This latest delay stems from the same concerns.
In particular, the act requires governments to expedite applications where telecom companies plan to add to or replace equipment at an existing tower. Jarrard said the city wants to make certain the ordinance clearly differentiates between existing and new construction.
Telecom interests also want the city to relax setback requirements, arguing they are already being made to pursue stealth technologies (disguising towers as trees or flagpoles). They also object to an annual license fee, which the city says it needs to pay for inspections.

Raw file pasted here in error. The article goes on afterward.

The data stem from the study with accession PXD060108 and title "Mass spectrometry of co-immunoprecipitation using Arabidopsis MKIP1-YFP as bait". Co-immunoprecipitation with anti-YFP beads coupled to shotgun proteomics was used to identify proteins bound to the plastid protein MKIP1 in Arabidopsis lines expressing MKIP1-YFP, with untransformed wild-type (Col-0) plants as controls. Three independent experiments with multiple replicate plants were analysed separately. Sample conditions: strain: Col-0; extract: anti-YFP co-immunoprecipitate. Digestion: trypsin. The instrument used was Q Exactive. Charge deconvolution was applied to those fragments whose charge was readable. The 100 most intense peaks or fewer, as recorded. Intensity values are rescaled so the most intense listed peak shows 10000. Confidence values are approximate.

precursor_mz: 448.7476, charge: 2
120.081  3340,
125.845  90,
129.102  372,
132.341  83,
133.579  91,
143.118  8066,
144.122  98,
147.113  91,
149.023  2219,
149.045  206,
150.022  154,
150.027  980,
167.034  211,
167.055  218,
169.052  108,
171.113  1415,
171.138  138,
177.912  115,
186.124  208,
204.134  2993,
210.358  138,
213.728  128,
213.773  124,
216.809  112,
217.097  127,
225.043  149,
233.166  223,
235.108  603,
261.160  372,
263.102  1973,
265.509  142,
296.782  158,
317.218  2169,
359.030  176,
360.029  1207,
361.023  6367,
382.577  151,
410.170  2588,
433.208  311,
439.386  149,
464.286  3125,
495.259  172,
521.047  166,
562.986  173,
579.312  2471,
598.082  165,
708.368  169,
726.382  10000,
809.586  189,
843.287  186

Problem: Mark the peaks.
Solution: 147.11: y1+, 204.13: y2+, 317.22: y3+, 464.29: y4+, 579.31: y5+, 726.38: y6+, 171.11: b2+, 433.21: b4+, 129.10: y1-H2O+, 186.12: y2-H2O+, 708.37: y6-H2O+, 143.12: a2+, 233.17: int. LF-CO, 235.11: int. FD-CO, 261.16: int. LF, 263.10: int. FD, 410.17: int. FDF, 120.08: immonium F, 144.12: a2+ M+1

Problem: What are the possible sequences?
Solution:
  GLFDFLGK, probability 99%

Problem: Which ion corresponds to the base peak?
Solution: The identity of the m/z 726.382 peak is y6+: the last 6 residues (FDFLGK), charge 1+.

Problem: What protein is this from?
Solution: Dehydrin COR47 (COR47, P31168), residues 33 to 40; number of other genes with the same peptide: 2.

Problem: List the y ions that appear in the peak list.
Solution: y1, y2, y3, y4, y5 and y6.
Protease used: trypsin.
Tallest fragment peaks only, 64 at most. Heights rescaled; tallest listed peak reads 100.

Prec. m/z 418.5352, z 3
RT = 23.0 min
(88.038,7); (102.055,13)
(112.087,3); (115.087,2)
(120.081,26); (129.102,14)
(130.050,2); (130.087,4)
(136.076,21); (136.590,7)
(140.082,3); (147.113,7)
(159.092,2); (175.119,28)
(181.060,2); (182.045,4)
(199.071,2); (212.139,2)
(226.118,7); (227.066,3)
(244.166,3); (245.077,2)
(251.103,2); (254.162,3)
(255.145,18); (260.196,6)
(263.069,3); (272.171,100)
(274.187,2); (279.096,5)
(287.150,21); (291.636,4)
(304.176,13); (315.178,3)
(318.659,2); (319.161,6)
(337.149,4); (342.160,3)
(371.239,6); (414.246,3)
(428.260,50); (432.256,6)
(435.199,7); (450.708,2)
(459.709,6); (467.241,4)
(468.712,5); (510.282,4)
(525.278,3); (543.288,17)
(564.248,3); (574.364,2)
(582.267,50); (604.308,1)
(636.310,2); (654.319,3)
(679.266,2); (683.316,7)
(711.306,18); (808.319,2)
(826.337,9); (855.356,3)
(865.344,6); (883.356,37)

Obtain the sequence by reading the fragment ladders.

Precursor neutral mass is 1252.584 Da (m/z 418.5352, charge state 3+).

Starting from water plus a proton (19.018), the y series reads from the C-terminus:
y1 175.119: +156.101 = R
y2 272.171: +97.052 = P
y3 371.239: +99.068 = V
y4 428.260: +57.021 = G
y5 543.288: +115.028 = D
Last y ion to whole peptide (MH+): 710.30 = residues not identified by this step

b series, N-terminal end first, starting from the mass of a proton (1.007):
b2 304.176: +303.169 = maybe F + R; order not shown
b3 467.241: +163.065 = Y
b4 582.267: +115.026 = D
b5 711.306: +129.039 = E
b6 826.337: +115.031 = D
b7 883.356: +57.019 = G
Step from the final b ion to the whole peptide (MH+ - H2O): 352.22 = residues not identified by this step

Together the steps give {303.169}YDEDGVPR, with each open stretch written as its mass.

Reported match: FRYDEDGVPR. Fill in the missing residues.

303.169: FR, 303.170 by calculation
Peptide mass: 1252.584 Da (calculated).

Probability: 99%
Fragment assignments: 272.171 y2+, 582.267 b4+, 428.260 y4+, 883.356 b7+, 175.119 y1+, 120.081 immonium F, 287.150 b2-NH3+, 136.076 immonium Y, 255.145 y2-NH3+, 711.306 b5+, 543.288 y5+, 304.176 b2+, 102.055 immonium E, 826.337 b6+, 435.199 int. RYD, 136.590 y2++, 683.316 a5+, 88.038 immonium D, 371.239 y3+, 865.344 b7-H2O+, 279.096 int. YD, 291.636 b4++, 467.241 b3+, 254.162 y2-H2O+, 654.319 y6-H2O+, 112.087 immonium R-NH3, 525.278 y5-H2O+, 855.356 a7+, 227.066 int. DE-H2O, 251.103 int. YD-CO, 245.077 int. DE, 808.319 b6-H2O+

The city established a moratorium on cell tower applications in April. That month, T-Mobile South won permission to build only one of three cellphone towers it had requested. The council allowed construction of a tower at 13302 New Providence Road as long as T-Mobile submits an engineering plan for wind load requirements and the tower doesn’t exceed 100 feet. T-Mobile had sought a 150-foot tower.